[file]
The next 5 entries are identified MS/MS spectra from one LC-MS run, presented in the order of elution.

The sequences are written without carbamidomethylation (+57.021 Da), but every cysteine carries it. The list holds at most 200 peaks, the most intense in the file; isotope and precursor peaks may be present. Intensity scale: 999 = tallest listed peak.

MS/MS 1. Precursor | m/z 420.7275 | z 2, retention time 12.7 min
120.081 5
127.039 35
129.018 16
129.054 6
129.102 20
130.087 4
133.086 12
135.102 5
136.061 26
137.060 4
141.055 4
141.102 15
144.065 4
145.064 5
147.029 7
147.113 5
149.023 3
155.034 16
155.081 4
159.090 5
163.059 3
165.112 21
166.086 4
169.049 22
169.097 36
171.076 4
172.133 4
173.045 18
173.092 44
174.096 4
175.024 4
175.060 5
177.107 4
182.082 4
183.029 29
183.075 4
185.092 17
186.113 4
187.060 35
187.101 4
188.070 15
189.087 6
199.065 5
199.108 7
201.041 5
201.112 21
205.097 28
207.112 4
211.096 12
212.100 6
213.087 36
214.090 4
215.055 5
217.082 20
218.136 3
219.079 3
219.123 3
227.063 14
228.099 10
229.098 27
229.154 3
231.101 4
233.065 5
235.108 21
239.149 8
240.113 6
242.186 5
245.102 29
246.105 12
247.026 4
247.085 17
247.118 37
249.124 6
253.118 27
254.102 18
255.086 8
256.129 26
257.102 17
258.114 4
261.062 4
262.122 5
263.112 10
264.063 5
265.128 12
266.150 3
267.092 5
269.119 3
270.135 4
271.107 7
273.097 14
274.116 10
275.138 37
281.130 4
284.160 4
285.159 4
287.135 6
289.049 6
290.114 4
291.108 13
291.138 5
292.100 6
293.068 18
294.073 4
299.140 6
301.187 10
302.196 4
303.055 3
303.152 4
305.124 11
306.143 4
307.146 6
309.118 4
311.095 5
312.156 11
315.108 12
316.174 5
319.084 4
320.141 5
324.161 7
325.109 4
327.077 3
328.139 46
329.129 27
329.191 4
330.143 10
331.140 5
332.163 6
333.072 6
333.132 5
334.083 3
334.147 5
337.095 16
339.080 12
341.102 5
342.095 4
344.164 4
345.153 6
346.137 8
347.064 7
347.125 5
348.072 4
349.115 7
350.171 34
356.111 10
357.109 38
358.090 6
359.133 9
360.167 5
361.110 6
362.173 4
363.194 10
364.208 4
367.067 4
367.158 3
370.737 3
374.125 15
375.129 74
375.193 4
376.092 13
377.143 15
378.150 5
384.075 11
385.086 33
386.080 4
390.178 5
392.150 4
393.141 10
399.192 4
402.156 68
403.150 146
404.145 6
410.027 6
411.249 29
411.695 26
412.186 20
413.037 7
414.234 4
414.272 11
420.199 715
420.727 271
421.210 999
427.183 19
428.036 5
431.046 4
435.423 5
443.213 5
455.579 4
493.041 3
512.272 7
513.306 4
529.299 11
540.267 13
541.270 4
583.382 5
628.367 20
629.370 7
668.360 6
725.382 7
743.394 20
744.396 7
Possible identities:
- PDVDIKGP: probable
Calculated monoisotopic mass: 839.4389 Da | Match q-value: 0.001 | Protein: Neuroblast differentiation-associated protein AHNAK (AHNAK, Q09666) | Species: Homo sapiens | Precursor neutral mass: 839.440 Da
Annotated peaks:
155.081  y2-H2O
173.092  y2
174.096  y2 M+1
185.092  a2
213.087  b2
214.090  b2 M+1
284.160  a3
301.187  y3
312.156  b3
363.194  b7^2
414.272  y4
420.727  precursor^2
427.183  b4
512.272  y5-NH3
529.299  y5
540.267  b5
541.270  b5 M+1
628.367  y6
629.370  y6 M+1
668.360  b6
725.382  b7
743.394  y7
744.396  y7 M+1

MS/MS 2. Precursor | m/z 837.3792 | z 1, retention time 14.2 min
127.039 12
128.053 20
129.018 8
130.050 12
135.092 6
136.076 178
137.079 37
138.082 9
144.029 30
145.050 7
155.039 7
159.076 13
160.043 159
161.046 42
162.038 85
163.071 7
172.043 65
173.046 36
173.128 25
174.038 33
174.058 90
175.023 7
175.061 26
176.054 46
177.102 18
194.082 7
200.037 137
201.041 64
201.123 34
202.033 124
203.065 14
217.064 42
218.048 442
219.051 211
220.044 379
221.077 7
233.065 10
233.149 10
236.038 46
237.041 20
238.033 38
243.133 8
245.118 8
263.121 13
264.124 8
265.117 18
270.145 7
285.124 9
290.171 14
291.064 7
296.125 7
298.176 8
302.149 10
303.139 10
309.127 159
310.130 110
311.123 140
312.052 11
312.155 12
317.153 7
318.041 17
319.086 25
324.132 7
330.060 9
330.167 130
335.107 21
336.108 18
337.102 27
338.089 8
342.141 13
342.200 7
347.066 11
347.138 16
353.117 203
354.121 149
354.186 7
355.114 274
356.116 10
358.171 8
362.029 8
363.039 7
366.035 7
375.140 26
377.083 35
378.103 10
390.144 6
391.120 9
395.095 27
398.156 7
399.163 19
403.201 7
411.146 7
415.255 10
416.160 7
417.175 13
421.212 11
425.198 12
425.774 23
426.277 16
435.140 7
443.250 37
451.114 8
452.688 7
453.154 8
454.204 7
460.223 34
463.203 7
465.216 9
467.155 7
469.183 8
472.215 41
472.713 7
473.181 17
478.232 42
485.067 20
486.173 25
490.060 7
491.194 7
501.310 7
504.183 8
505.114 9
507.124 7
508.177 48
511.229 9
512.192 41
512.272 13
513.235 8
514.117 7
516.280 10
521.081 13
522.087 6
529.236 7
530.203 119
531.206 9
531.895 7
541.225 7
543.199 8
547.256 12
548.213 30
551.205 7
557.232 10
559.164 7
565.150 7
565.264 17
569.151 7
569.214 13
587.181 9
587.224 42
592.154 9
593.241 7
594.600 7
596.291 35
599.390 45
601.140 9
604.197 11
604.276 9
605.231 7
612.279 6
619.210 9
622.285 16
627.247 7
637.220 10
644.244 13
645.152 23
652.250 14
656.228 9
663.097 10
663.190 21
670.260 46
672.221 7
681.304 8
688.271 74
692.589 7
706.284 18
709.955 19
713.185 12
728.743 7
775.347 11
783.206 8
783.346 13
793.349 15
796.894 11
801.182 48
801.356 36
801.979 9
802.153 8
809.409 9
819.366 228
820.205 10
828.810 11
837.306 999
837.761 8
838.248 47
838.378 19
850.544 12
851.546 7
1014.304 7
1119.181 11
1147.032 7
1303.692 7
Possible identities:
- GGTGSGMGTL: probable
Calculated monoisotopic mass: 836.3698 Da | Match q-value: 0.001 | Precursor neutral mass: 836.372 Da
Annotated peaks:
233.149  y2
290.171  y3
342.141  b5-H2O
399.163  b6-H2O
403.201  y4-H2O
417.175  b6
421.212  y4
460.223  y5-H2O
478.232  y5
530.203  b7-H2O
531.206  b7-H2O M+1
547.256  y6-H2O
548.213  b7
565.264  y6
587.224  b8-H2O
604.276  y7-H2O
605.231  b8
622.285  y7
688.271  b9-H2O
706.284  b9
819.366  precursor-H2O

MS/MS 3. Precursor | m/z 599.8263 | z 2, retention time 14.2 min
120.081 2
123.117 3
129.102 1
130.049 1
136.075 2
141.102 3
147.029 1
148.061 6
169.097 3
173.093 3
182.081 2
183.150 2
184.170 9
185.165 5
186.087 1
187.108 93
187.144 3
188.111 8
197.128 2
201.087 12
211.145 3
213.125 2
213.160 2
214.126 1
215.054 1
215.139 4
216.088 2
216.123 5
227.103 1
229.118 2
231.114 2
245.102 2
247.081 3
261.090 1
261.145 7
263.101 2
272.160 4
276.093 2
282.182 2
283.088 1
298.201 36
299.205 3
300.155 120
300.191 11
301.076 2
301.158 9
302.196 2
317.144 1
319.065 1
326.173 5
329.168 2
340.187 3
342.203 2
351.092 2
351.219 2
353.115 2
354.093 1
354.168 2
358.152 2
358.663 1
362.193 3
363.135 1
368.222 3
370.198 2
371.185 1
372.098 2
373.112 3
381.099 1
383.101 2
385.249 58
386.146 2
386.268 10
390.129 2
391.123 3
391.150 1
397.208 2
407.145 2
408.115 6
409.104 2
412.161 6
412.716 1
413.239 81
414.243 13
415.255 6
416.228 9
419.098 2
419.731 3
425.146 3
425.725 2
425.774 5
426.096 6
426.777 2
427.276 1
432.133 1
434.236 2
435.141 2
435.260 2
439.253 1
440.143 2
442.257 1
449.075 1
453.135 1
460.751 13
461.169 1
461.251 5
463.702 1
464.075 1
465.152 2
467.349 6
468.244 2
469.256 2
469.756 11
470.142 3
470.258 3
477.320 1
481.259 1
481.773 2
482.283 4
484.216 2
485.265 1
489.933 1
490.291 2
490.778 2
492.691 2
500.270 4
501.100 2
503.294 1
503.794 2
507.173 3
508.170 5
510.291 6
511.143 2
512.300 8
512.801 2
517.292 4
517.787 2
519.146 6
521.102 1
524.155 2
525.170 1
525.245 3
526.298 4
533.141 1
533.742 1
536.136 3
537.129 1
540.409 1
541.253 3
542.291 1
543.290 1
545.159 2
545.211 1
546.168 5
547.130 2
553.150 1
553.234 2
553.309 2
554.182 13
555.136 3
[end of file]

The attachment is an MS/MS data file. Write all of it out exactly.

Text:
The next 5 entries are identified MS/MS spectra from one LC-MS run, presented in the order of elution.

The sequences are written without carbamidomethylation (+57.021 Da), but every cysteine carries it. The list holds at most 200 peaks, the most intense in the file; isotope and precursor peaks may be present. Intensity scale: 999 = tallest listed peak.

MS/MS 1. Precursor | m/z 420.7275 | z 2, retention time 12.7 min
120.081 5
127.039 35
129.018 16
129.054 6
129.102 20
130.087 4
133.086 12
135.102 5
136.061 26
137.060 4
141.055 4
141.102 15
144.065 4
145.064 5
147.029 7
147.113 5
149.023 3
155.034 16
155.081 4
159.090 5
163.059 3
165.112 21
166.086 4
169.049 22
169.097 36
171.076 4
172.133 4
173.045 18
173.092 44
174.096 4
175.024 4
175.060 5
177.107 4
182.082 4
183.029 29
183.075 4
185.092 17
186.113 4
187.060 35
187.101 4
188.070 15
189.087 6
199.065 5
199.108 7
201.041 5
201.112 21
205.097 28
207.112 4
211.096 12
212.100 6
213.087 36
214.090 4
215.055 5
217.082 20
218.136 3
219.079 3
219.123 3
227.063 14
228.099 10
229.098 27
229.154 3
231.101 4
233.065 5
235.108 21
239.149 8
240.113 6
242.186 5
245.102 29
246.105 12
247.026 4
247.085 17
247.118 37
249.124 6
253.118 27
254.102 18
255.086 8
256.129 26
257.102 17
258.114 4
261.062 4
262.122 5
263.112 10
264.063 5
265.128 12
266.150 3
267.092 5
269.119 3
270.135 4
271.107 7
273.097 14
274.116 10
275.138 37
281.130 4
284.160 4
285.159 4
287.135 6
289.049 6
290.114 4
291.108 13
291.138 5
292.100 6
293.068 18
294.073 4
299.140 6
301.187 10
302.196 4
303.055 3
303.152 4
305.124 11
306.143 4
307.146 6
309.118 4
311.095 5
312.156 11
315.108 12
316.174 5
319.084 4
320.141 5
324.161 7
325.109 4
327.077 3
328.139 46
329.129 27
329.191 4
330.143 10
331.140 5
332.163 6
333.072 6
333.132 5
334.083 3
334.147 5
337.095 16
339.080 12
341.102 5
342.095 4
344.164 4
345.153 6
346.137 8
347.064 7
347.125 5
348.072 4
349.115 7
350.171 34
356.111 10
357.109 38
358.090 6
359.133 9
360.167 5
361.110 6
362.173 4
363.194 10
364.208 4
367.067 4
367.158 3
370.737 3
374.125 15
375.129 74
375.193 4
376.092 13
377.143 15
378.150 5
384.075 11
385.086 33
386.080 4
390.178 5
392.150 4
393.141 10
399.192 4
402.156 68
403.150 146
404.145 6
410.027 6
411.249 29
411.695 26
412.186 20
413.037 7
414.234 4
414.272 11
420.199 715
420.727 271
421.210 999
427.183 19
428.036 5
431.046 4
435.423 5
443.213 5
455.579 4
493.041 3
512.272 7
513.306 4
529.299 11
540.267 13
541.270 4
583.382 5
628.367 20
629.370 7
668.360 6
725.382 7
743.394 20
744.396 7
Possible identities:
- PDVDIKGP: probable
Calculated monoisotopic mass: 839.4389 Da | Match q-value: 0.001 | Protein: Neuroblast differentiation-associated protein AHNAK (AHNAK, Q09666) | Species: Homo sapiens | Precursor neutral mass: 839.440 Da
Annotated peaks:
155.081  y2-H2O
173.092  y2
174.096  y2 M+1
185.092  a2
213.087  b2
214.090  b2 M+1
284.160  a3
301.187  y3
312.156  b3
363.194  b7^2
414.272  y4
420.727  precursor^2
427.183  b4
512.272  y5-NH3
529.299  y5
540.267  b5
541.270  b5 M+1
628.367  y6
629.370  y6 M+1
668.360  b6
725.382  b7
743.394  y7
744.396  y7 M+1

MS/MS 2. Precursor | m/z 837.3792 | z 1, retention time 14.2 min
127.039 12
128.053 20
129.018 8
130.050 12
135.092 6
136.076 178
137.079 37
138.082 9
144.029 30
145.050 7
155.039 7
159.076 13
160.043 159
161.046 42
162.038 85
163.071 7
172.043 65
173.046 36
173.128 25
174.038 33
174.058 90
175.023 7
175.061 26
176.054 46
177.102 18
194.082 7
200.037 137
201.041 64
201.123 34
202.033 124
203.065 14
217.064 42
218.048 442
219.051 211
220.044 379
221.077 7
233.065 10
233.149 10
236.038 46
237.041 20
238.033 38
243.133 8
245.118 8
263.121 13
264.124 8
265.117 18
270.145 7
285.124 9
290.171 14
291.064 7
296.125 7
298.176 8
302.149 10
303.139 10
309.127 159
310.130 110
311.123 140
312.052 11
312.155 12
317.153 7
318.041 17
319.086 25
324.132 7
330.060 9
330.167 130
335.107 21
336.108 18
337.102 27
338.089 8
342.141 13
342.200 7
347.066 11
347.138 16
353.117 203
354.121 149
354.186 7
355.114 274
356.116 10
358.171 8
362.029 8
363.039 7
366.035 7
375.140 26
377.083 35
378.103 10
390.144 6
391.120 9
395.095 27
398.156 7
399.163 19
403.201 7
411.146 7
415.255 10
416.160 7
417.175 13
421.212 11
425.198 12
425.774 23
426.277 16
435.140 7
443.250 37
451.114 8
452.688 7
453.154 8
454.204 7
460.223 34
463.203 7
465.216 9
467.155 7
469.183 8
472.215 41
472.713 7
473.181 17
478.232 42
485.067 20
486.173 25
490.060 7
491.194 7
501.310 7
504.183 8
505.114 9
507.124 7
508.177 48
511.229 9
512.192 41
512.272 13
513.235 8
514.117 7
516.280 10
521.081 13
522.087 6
529.236 7
530.203 119
531.206 9
531.895 7
541.225 7
543.199 8
547.256 12
548.213 30
551.205 7
557.232 10
559.164 7
565.150 7
565.264 17
569.151 7
569.214 13
587.181 9
587.224 42
592.154 9
593.241 7
594.600 7
596.291 35
599.390 45
601.140 9
604.197 11
604.276 9
605.231 7
612.279 6
619.210 9
622.285 16
627.247 7
637.220 10
644.244 13
645.152 23
652.250 14
656.228 9
663.097 10
663.190 21
670.260 46
672.221 7
681.304 8
688.271 74
692.589 7
706.284 18
709.955 19
713.185 12
728.743 7
775.347 11
783.206 8
783.346 13
793.349 15
796.894 11
801.182 48
801.356 36
801.979 9
802.153 8
809.409 9
819.366 228
820.205 10
828.810 11
837.306 999
837.761 8
838.248 47
838.378 19
850.544 12
851.546 7
1014.304 7
1119.181 11
1147.032 7
1303.692 7
Possible identities:
- GGTGSGMGTL: probable
Calculated monoisotopic mass: 836.3698 Da | Match q-value: 0.001 | Precursor neutral mass: 836.372 Da
Annotated peaks:
233.149  y2
290.171  y3
342.141  b5-H2O
399.163  b6-H2O
403.201  y4-H2O
417.175  b6
421.212  y4
460.223  y5-H2O
478.232  y5
530.203  b7-H2O
531.206  b7-H2O M+1
547.256  y6-H2O
548.213  b7
565.264  y6
587.224  b8-H2O
604.276  y7-H2O
605.231  b8
622.285  y7
688.271  b9-H2O
706.284  b9
819.366  precursor-H2O

MS/MS 3. Precursor | m/z 599.8263 | z 2, retention time 14.2 min
120.081 2
123.117 3
129.102 1
130.049 1
136.075 2
141.102 3
147.029 1
148.061 6
169.097 3
173.093 3
182.081 2
183.150 2
184.170 9
185.165 5
186.087 1
187.108 93
187.144 3
188.111 8
197.128 2
201.087 12
211.145 3
213.125 2
213.160 2
214.126 1
215.054 1
215.139 4
216.088 2
216.123 5
227.103 1
229.118 2
231.114 2
245.102 2
247.081 3
261.090 1
261.145 7
263.101 2
272.160 4
276.093 2
282.182 2
283.088 1
298.201 36
299.205 3
300.155 120
300.191 11
301.076 2
301.158 9
302.196 2
317.144 1
319.065 1
326.173 5
329.168 2
340.187 3
342.203 2
351.092 2
351.219 2
353.115 2
354.093 1
354.168 2
358.152 2
358.663 1
362.193 3
363.135 1
368.222 3
370.198 2
371.185 1
372.098 2
373.112 3
381.099 1
383.101 2
385.249 58
386.146 2
386.268 10
390.129 2
391.123 3
391.150 1
397.208 2
407.145 2
408.115 6
409.104 2
412.161 6
412.716 1
413.239 81
414.243 13
415.255 6
416.228 9
419.098 2
419.731 3
425.146 3
425.725 2
425.774 5
426.096 6
426.777 2
427.276 1
432.133 1
434.236 2
435.141 2
435.260 2
439.253 1
440.143 2
442.257 1
449.075 1
453.135 1
460.751 13
461.169 1
461.251 5
463.702 1
464.075 1
465.152 2
467.349 6
468.244 2
469.256 2
469.756 11
470.142 3
470.258 3
477.320 1
481.259 1
481.773 2
482.283 4
484.216 2
485.265 1
489.933 1
490.291 2
490.778 2
492.691 2
500.270 4
501.100 2
503.294 1
503.794 2
507.173 3
508.170 5
510.291 6
511.143 2
512.300 8
512.801 2
517.292 4
517.787 2
519.146 6
521.102 1
524.155 2
525.170 1
525.245 3
526.298 4
533.141 1
533.742 1
536.136 3
537.129 1
540.409 1
541.253 3
542.291 1
543.290 1
545.159 2
545.211 1
546.168 5
547.130 2
553.150 1
553.234 2
553.309 2
554.182 13
555.136 3